Nothing About Us Without Us
This familiar slogan from the disability rights movement is being raised increasingly by autistic rights activists. Autistic people have a history of self-organization in groups like Autism Network International (ANI), Autistic Self Advocacy Network(ASAN), and more recently the London Autism Rights Movement. While the Internet has made it easier for individuals to connect both locally and on a wider scale autistic people also come together in the physical world. Autreat has seen a regular gathering of autistic people and their allies since it was launched by ANI in 1996 and, for those unable to make the trip to America, a group of autistic people based in the UK launched Autscape in 2005. Alongside these annual events there are numerous local groupings with activities ranging from social gatherings to serious campaigning.
When you combine physical presence with a wired community the results can be impressive. Two years ago the NYU Child Study Centre launched the now infamous “Ransom Notes” poster campaign. It promoted the idea that autism along with other neurological disorders was kidnapping our children. Bloggers responded with outrage. ASAN stepped in to coordinate the protests. 22 disability organizations from around the world joined the protest and NYU dropped the campaign.
Earlier this year Action for Children ran a TV advertising campaign that presented autism as a monster that trapped children. The blogosphere was again quick to respond. A parent launched a Face Book campaign which soon attracted a thousand followers, one of whom enlisted the support of Tony Attwood, and organized complaints to the Advertising Standards Council. Action for Children stood by their campaign, which nevertheless ended a week ahead of schedule.
Mention of Tony Attwood reminds me that he is at present on the receiving end of a campaign by ASAN who have launched an online petition to express their opposition to his continuing association with Families of Adults Affected by Asperger’s Syndrome (FAAAS) which has moderated its name (it used to be known as Families of Adults Afflicted with Asperger’s Syndrome) if not its stance that wives and children are the victims of men who use their Asperger Syndrome as an excuse for unreasonable behaviour towards their families.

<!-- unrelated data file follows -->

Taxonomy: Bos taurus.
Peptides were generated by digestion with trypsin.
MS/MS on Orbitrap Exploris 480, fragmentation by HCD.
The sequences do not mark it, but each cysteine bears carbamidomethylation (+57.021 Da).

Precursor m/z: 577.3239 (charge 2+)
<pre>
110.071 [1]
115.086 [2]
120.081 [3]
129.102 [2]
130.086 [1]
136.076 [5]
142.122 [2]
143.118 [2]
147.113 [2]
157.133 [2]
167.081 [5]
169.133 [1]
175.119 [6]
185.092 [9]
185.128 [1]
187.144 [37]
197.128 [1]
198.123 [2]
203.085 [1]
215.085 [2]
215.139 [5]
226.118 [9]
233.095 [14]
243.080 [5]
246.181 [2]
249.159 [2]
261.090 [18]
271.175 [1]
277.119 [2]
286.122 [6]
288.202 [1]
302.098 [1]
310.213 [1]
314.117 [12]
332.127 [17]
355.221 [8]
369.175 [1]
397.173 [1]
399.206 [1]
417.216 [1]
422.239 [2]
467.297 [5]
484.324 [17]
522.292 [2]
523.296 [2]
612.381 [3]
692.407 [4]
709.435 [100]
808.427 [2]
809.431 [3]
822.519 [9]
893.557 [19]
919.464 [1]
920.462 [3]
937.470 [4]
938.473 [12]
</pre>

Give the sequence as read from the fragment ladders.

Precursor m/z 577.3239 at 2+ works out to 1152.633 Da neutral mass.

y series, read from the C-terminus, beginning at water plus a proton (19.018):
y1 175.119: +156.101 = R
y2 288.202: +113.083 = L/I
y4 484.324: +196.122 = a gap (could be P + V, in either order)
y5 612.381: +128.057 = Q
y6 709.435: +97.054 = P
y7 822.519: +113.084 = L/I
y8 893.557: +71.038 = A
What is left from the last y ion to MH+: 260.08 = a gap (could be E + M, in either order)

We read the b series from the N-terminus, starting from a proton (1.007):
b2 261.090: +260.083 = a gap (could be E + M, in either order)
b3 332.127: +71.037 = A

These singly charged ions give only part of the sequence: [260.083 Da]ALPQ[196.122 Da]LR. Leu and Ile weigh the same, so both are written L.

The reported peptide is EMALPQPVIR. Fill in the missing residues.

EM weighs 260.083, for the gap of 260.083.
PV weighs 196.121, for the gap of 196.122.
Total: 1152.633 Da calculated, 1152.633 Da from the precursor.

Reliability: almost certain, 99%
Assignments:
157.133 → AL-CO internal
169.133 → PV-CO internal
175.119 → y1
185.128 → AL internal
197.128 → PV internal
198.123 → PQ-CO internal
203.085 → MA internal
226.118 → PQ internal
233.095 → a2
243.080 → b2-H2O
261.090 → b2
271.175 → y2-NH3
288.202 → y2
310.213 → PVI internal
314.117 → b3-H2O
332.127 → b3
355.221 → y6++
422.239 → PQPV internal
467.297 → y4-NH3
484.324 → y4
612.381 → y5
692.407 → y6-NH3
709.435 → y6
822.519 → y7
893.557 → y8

In this case I am not so certain that public protest is the way forward. It is one thing to use the politics of protest to confront high profile images and messages that damage the public perception of the autistic community. It is quite another to demand that someone change their mind based on public opinion. That requires debate and discussion. I agree with ASAN that Tony Attwood ought to disassociate himself from FAAAS and their use of his name on their website. How we go about it is a question of tactics not principles
This brings me to my final point. How can autistic self advocates position themselves to influence decisions before they are taken instead of having to protest about the consequences of those decisions taken without them? And, bearing in mind the well documented difficulties that autistic people have navigating the nuanced world of social communication, what can we do to help them? Maybe it is they who can help us. Autistic plain speaking could cut through the doublespeak that bedevils the political process.
In the USA the Inter-Agency Autism Coordinating Committee (IACC) that advises federal agencies like the National Institutes for Health (NIH) on priorities for autism research invited members of ASAN onto the committee and took account of their representations. ASAN have also had meetings with the relevant advisors in President Obama’s policy teams.
Things are happening in the UK as well. Parliamentary support for the Autism Bill led to the government setting up an external reference group chaired by National Autistic Society (NAS) chief executive, Mark Lever. The vice chair was autistic adult, Anya Ustaszewski. The input of the autistic adults on the group has helped to shape the public consultation launched by the government that will lead to statutory guidance for local authorities on meeting the needs of adults on the spectrum.
The NAS has come a long way in transforming itself from a parent led group to one that takes autistic adults seriously. A number have been elected to the NAS Council and one serves as a member of the board of trustees. But there is still a lot to do. Even quite able autistic adults can be excluded because they cannot cope with big meetings or face to face negotiations in committees. For others, their difficulties with communication make it hard for them to get their message across. And those with additional learning difficulties are even more disadvantaged.
The good thing is that autistic people are demanding to be heard. Governments, along with other public bodies and autism charities have declared a willingness to listen. No doubt there will be future improvements to the wired world that will help the process. But people have to be willing to create those opportunities. We could start by taking seriously the slogan with which I began this article.